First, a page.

Unfortunately EA had even more ambitious plans for Skate or Die (it seems they also proposed to make it a tie-in for Jackass or Dogtown and Z-Boys), not only they wanted to enter in competition with Tony Hawks, but even against such as massive game as GTA 3:
“But the project was apparently subject to all kinds of pushing and pulling at the behest of the publisher. We were told ‘you can’t just make a Tony Hawk game – it’s got to be like Grand Theft Auto,’ and that was the first time we were like, ‘Really?’ ‘It’s got to be open world.’ Well, what does that mean? Nobody really knew.”
The team at Criterion knew that it would have been impossible to meet EA’s demands, so they decided to quit the project before it would became a development hell:
“We watch as the game changes direction before our very eyes, from classic skating game to GTA-inspired open-world ideas through to an ingenious skating evolution concept but the simplicity with which the various videos flow onto the screen belies the confusion and trauma the team went through in trying to score when the goalposts were moving so quickly and so frequently. Sullivan tells us of a number of serious illnesses he went through as a result of the constant stress, and he wasn’t alone – the team was in turmoil.”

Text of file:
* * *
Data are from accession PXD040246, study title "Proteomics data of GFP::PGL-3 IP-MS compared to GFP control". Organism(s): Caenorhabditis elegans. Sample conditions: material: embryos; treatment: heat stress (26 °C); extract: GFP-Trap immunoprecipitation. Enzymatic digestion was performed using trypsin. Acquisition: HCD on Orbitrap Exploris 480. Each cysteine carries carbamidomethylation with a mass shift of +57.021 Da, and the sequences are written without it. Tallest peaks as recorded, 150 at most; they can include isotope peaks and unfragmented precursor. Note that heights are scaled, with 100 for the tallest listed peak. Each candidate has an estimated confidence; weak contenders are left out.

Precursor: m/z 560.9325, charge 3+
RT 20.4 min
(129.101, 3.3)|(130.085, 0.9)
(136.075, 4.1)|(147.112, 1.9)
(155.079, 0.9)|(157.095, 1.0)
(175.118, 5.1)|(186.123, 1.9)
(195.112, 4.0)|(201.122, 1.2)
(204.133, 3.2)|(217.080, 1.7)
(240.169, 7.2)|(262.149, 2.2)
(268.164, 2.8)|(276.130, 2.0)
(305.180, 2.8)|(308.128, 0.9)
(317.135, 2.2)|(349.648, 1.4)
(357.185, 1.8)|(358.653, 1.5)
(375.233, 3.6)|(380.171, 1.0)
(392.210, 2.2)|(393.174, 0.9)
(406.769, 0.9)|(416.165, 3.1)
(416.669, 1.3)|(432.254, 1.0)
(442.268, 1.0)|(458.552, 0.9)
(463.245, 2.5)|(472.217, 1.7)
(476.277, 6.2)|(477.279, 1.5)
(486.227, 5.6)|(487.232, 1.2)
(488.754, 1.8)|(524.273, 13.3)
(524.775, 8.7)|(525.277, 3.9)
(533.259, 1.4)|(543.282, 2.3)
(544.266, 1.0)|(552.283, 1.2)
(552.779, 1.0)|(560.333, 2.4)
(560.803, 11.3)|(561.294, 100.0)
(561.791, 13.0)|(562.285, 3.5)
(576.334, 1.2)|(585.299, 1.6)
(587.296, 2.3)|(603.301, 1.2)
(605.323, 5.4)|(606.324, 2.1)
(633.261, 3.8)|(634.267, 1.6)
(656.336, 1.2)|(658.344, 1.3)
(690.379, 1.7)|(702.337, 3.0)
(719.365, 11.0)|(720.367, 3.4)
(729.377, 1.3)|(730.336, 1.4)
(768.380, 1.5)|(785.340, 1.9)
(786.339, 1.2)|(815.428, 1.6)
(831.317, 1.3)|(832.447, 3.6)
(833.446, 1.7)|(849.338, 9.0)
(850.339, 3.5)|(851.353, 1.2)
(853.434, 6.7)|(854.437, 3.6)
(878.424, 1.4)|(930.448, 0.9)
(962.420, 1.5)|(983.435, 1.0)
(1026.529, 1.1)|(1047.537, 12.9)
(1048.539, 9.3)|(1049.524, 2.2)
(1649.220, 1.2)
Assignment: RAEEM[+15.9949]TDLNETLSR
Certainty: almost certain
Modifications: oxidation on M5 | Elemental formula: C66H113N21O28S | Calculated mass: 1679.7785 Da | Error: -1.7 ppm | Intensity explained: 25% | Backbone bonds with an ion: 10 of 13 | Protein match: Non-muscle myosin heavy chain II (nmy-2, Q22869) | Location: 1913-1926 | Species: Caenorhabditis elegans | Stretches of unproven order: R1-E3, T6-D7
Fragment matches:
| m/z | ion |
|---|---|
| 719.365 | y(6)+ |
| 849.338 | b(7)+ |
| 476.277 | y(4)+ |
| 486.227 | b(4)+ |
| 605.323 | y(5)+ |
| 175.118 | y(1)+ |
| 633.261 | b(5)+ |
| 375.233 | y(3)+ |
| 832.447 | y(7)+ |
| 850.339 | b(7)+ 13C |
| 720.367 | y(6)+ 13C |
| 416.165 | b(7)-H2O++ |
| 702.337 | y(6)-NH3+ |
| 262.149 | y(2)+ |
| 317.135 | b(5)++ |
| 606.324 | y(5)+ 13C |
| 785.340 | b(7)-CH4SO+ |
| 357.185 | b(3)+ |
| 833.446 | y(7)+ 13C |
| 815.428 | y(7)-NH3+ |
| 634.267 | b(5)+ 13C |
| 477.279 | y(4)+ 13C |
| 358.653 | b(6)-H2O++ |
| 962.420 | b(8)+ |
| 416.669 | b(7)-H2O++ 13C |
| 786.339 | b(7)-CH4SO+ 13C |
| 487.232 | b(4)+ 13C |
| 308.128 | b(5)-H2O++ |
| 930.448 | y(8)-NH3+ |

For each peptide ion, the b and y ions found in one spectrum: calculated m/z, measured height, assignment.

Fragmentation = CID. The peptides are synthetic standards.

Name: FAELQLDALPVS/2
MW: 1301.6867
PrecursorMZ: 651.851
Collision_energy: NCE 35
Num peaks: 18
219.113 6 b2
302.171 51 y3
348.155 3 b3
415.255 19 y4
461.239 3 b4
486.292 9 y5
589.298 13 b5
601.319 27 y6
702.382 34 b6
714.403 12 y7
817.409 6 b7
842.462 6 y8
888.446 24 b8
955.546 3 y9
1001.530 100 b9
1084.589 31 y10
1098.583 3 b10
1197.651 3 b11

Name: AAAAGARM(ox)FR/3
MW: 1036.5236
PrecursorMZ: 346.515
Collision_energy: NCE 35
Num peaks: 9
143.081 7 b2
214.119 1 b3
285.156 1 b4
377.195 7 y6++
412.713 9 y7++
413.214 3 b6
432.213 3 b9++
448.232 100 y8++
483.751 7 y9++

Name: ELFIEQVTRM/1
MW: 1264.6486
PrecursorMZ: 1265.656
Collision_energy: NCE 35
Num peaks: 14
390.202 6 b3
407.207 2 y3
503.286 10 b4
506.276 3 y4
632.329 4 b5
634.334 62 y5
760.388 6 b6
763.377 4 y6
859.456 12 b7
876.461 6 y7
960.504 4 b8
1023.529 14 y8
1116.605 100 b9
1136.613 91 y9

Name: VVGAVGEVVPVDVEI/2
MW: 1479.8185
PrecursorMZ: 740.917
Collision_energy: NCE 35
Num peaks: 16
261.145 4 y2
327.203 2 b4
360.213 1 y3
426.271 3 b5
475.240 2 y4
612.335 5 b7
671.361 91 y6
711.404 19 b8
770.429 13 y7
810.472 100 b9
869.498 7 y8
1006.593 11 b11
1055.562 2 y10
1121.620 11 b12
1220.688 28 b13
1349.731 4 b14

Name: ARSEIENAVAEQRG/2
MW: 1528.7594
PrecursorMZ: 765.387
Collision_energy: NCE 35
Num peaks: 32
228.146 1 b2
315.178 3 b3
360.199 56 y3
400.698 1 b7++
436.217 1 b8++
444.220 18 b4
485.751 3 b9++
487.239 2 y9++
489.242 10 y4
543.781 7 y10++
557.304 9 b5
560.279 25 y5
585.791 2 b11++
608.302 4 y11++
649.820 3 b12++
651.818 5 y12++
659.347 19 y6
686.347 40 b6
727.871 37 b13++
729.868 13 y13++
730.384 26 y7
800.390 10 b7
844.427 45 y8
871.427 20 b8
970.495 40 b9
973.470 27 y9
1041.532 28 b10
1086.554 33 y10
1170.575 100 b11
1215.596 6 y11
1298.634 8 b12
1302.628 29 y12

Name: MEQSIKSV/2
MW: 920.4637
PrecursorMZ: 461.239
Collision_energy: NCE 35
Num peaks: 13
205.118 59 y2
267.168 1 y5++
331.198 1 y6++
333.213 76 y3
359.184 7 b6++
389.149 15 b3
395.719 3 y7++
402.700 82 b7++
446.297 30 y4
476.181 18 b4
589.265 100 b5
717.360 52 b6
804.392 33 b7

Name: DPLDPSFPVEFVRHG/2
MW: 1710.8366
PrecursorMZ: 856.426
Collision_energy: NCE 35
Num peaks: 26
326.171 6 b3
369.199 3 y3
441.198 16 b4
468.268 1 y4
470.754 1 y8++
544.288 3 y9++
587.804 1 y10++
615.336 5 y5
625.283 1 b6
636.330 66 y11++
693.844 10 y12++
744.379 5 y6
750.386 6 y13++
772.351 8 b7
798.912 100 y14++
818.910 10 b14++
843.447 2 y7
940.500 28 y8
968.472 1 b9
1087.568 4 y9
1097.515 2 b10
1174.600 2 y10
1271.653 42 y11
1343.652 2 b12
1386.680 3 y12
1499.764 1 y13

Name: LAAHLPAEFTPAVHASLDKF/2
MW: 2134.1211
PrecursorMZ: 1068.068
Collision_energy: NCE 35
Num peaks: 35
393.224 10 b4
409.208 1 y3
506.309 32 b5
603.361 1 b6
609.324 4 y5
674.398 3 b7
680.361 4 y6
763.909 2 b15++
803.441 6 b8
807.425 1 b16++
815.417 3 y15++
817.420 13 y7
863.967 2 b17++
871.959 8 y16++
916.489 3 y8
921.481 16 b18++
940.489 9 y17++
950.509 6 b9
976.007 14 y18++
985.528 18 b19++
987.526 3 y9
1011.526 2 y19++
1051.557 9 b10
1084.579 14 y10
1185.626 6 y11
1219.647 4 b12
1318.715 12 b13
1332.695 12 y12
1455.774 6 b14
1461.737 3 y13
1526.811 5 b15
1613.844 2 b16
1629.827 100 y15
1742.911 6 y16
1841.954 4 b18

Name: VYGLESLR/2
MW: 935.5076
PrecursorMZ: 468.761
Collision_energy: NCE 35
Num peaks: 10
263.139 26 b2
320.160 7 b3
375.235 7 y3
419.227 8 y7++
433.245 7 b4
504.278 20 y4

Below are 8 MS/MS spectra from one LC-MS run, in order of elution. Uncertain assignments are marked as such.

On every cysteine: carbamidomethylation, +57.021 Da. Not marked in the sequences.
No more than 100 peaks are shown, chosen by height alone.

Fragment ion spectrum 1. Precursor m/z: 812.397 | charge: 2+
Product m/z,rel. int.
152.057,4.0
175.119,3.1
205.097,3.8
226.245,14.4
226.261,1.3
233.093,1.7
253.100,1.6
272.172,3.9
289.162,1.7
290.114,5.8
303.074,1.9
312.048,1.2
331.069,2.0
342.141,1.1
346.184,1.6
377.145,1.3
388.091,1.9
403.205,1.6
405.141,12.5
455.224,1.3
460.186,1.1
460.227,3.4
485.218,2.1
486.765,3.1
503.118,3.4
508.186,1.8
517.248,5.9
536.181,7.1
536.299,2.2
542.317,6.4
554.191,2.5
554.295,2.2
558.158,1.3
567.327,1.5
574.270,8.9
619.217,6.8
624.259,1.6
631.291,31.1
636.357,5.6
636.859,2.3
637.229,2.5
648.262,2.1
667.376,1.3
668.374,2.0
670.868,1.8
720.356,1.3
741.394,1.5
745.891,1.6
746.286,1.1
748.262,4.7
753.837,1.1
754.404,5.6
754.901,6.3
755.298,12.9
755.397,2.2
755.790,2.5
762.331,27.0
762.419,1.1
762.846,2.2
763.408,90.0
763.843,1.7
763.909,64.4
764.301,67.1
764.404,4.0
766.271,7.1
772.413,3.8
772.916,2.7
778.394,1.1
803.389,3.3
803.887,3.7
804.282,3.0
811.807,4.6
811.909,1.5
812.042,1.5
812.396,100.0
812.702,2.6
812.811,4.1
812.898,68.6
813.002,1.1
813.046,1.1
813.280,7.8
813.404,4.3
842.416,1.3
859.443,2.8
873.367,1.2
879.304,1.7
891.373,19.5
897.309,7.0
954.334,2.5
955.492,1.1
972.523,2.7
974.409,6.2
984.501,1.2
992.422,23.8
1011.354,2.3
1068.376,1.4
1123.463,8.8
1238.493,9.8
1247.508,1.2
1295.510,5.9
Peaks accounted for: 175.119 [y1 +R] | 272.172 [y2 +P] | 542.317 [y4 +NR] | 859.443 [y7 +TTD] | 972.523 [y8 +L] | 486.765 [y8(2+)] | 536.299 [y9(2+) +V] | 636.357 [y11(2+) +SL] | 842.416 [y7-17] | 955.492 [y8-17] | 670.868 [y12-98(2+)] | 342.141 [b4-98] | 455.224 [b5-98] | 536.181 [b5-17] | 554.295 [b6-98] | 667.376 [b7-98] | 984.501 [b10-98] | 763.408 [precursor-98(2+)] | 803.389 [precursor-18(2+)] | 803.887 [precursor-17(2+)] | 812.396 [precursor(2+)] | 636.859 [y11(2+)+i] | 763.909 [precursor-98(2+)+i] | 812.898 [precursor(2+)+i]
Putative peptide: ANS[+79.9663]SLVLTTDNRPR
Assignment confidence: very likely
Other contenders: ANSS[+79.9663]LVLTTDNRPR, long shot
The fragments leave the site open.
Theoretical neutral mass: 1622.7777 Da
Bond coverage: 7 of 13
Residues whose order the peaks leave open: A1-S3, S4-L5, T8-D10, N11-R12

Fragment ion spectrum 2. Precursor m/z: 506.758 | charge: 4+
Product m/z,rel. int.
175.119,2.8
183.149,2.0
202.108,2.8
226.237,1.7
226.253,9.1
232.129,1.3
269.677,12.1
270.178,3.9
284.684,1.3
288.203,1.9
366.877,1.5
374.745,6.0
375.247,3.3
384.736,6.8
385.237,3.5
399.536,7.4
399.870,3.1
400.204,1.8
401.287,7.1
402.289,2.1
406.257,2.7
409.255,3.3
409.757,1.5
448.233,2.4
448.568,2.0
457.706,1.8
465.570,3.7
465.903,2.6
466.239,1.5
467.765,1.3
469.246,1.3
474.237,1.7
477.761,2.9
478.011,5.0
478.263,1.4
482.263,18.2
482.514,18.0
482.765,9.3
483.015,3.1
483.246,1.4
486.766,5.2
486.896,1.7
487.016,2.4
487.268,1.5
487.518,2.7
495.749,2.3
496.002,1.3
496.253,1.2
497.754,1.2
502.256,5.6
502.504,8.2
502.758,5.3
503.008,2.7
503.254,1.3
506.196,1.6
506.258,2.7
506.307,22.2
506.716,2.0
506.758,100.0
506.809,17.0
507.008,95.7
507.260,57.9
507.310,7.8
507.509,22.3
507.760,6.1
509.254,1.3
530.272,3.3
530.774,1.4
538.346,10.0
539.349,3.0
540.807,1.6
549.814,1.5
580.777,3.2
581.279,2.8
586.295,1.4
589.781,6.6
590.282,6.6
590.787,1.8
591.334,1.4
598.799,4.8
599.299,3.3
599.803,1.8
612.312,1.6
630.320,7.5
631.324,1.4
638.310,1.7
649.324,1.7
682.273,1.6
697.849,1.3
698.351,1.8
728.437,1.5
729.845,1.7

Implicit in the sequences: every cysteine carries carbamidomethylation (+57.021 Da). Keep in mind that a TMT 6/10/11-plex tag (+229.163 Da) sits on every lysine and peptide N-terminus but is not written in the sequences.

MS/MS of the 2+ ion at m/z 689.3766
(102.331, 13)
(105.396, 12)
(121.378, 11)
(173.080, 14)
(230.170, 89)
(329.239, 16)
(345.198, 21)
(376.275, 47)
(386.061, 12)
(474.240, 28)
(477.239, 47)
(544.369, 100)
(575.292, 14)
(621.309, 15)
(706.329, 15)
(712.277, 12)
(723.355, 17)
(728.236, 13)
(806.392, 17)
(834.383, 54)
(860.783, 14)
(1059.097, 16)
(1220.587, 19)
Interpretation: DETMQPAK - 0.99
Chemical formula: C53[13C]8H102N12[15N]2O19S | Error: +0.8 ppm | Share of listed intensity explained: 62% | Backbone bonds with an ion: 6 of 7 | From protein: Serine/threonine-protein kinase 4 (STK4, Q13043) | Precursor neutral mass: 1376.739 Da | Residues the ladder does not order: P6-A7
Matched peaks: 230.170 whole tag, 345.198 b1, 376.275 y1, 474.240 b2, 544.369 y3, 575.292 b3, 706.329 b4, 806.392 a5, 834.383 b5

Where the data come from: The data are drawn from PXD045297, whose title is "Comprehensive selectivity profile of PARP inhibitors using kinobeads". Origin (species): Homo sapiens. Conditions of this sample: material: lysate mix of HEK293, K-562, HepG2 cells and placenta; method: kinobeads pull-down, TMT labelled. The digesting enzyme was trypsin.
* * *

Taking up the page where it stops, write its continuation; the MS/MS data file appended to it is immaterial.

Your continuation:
“We called a meeting with the EA guys, told them we were walking away [from the Skate or Die sequel] and they went mad, threatening to sue us, put us out of business… there was a lot of anger and frustration, […] then we got a call from the Need For Speed guys and they said ‘we can’t work with you guys any more; you just walked away and there’s a shame on your company, so we can’t talk to you. […] I remember coming back to my desk and there was a folder on my desktop called EA and I just clicked delete. We learned a lot about how a game should be made, and we learned a lot about working with an external publisher – how we had to get our shit together earlier but also how we had to stand our ground.“
In the end Criterion and EA signed a new agreement and they started working together on Burnout 3: Takedown, released in September 2004 for PS2 and Xbox. In august of the same year Electronic Arts acquired Criterion and they became one of their internal development team that later create such titles as Black, Need for Speed and new games in the Burnout series.